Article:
Employee incentives schemes

There is a growing trend towards employers using share-based incentives to encourage performance and help with staff retention.

There are a variety of different share based incentive schemes, many of which carry tax advantages.

Common share/share option schemes

  • Enterprise Management Incentives (EMIs)

EMIs are very popular amongst employers and employees because of their tax advantages and flexibility. Under an EMI, a qualifying employer can grant employees share options up to the value of £250,000 in a 3-year period. EMI options are usually exercisable on a triggering event e.g. a sale of the business.

  • Share Incentive Plans (SIPs)

Employers have several options for granting shares under a SIP, including giving up to £3,600 worth of free shares to employees in any tax year.

Employees who are given shares through a SIP and retain them in the plan for 5 years will not pay income tax or national insurance on their value. Employees will also avoid paying Capital Gains Tax on the shares provided they are kept in the plan until sale.

  • Save As You Earn (SAYE)

SAYE is a savings-related share scheme where an employee can buy shares for a fixed price. The employee can save up to £500 a month under the scheme, for a set period of either 3 or 5 years, after which those savings (built up over time taken from salary monthly) can be used to buy shares.

  • Company Share Option Plans (CSOPs)

Under a CSOP, employees have the option to buy up to £30,000 worth of shares at a fixed price. No income tax or national insurance contributions will be payable on the difference between what the employee pays for the shares and what they are actually worth, although capital gains tax may be payable if the shares are later sold.

Long Term Incentive Plans

These are the most popular form of long term awards for senior executives, often with free shares given to the employee provided certain service and performance conditions are met.

Options are usually granted annually by letter and will vest over a stated period of years.

These options are often the highest value element on a senior executive negotiated exit, together with any deferred bonus elements.

What happens when employment ends?

The key question for employers and employees is what happens to those shares or share options when the employee leaves the business. The answer to that question depends on several factors, including the type of shares/options held, how long they have been held, and the circumstances surrounding the exit.

In most cases shares/options will not be immediately valuable to an employee. Having first been granted, they must then vest and finally, in the case of options, become exercisable. The terms of most schemes will include ‘good leaver’ and ‘bad leaver’ provisions. An employee might be a good leaver if they retire, or are made redundant, for example. Conversely, the employee might be considered a bad leaver if they are dismissed for misconduct or poor performance. There is usually some form of general overriding discretion reserved to the remuneration committee.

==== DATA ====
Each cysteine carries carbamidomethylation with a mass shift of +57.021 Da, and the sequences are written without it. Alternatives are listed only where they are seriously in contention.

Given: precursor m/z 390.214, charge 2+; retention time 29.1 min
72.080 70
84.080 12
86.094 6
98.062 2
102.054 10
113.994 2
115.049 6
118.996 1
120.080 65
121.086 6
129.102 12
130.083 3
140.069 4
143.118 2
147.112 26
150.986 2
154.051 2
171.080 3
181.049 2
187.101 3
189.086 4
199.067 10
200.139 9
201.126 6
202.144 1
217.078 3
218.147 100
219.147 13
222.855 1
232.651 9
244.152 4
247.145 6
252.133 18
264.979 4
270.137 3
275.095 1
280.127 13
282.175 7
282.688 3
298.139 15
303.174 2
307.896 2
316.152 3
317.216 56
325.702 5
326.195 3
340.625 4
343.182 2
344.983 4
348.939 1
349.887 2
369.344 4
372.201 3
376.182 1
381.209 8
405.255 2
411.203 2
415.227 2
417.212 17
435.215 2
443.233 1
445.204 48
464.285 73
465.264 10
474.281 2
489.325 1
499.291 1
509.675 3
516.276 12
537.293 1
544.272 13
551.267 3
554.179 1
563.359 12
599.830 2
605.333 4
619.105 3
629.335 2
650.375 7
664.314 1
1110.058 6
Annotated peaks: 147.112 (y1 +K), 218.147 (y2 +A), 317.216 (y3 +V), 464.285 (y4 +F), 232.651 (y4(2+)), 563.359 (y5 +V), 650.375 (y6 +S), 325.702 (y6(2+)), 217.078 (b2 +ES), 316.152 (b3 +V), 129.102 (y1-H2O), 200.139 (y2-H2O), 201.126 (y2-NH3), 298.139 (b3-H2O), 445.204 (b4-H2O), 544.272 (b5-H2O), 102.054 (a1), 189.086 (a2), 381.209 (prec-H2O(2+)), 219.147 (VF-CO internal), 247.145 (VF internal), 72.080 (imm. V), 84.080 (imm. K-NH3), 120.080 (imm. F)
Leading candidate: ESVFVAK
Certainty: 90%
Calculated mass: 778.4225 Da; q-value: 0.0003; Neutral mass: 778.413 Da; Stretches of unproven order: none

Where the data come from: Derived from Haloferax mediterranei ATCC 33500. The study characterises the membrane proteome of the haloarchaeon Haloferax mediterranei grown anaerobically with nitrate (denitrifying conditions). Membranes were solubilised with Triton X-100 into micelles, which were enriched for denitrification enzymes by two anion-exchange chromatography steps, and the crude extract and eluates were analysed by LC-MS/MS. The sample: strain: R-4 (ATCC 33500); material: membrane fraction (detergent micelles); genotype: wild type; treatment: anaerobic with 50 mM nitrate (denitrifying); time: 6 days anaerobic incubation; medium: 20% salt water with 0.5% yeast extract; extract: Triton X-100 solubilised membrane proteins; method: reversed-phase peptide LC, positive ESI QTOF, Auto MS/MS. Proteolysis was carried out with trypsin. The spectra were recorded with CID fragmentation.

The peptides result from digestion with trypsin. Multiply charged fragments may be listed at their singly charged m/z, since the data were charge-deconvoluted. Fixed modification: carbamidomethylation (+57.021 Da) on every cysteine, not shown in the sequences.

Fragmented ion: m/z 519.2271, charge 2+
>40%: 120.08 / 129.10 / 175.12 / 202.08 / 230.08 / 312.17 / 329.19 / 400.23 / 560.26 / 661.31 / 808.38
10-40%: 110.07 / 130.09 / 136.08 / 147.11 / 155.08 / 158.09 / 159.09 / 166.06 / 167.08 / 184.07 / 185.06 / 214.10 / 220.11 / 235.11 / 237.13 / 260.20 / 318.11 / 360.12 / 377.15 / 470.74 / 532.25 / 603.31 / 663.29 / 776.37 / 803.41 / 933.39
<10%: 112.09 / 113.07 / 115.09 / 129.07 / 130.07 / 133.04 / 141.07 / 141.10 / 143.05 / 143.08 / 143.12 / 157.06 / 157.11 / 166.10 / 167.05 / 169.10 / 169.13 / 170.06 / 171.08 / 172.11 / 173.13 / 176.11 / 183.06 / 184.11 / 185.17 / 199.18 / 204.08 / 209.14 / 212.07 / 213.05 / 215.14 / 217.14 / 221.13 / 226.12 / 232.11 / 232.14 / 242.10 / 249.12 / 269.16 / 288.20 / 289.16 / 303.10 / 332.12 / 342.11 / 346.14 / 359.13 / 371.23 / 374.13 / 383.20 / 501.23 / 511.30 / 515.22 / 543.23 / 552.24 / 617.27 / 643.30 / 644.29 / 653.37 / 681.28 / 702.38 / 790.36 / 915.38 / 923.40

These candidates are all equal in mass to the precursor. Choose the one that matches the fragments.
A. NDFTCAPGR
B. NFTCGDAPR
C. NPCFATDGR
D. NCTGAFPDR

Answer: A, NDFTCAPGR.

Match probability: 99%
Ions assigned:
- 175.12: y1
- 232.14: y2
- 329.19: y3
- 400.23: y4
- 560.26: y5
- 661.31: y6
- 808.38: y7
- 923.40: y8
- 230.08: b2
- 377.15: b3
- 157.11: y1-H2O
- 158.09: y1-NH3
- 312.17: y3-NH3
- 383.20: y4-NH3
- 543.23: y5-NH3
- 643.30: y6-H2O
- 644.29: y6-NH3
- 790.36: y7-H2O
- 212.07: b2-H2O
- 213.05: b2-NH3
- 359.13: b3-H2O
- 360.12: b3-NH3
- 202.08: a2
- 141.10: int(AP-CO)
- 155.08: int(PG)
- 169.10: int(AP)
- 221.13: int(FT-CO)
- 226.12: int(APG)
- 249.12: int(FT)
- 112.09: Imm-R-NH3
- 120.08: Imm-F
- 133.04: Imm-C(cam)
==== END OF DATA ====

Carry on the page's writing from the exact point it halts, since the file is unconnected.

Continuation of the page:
The rights afforded to good leavers and bad leavers vary too. In relation to shares, a good leaver might be able to sell any vested shares at whatever price they choose whilst a bad leaver may have to sell them back to the company for a fixed price, or possibly forfeit them altogether.

In relation to options, which normally lapse on termination of employment, there may be provision that certain leavers are able to keep or exercise their options (although in the case of tax-advantaged schemes, preferential tax treatment may be curtailed or lost). Alternatively, such an agreement might be reached as part of a negotiated exit, so that the departing employees get more than they would be contractually entitled to. Similarly, in the case of shares, a good leaver may be able to negotiate a better outcome than the governing rules indicate.

Ultimately, each scheme is different and employers or senior executives needing advice on the negotiation of the above elements in the context of an exit under a settlement agreement should seek specialist advice.

If you require assistance with any of the above matters, please contact David Greenhalgh of the Joelson employment team on +44 (0)20 7580 5721.

This article is for reference purposes only. It does not constitute legal advice and should not be relied upon as such. Specific legal advice about your specific circumstances should always be sought separately before taking or deciding not to take any action.